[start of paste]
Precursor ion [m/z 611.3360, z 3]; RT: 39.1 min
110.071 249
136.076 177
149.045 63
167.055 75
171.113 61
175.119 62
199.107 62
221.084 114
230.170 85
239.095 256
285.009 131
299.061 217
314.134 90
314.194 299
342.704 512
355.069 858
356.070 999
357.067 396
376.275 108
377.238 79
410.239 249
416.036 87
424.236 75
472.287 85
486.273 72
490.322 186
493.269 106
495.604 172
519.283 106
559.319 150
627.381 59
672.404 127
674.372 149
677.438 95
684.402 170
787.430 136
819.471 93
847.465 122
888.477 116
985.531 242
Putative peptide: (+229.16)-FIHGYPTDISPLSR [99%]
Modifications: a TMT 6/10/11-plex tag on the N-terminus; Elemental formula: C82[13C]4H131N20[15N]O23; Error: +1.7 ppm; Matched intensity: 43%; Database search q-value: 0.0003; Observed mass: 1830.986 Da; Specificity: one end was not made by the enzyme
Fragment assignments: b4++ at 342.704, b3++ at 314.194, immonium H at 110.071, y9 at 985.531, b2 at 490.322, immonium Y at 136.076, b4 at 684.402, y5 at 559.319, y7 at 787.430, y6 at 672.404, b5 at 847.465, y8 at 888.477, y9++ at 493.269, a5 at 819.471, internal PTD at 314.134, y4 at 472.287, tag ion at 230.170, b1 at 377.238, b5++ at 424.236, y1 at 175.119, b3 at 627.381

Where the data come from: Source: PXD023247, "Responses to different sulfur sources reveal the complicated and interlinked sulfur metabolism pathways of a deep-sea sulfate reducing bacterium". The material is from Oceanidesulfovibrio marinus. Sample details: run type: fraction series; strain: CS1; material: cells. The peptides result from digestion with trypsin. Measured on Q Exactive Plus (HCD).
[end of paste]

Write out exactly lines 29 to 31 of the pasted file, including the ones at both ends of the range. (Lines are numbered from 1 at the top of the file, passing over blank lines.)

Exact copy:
495.604 172
519.283 106
559.319 150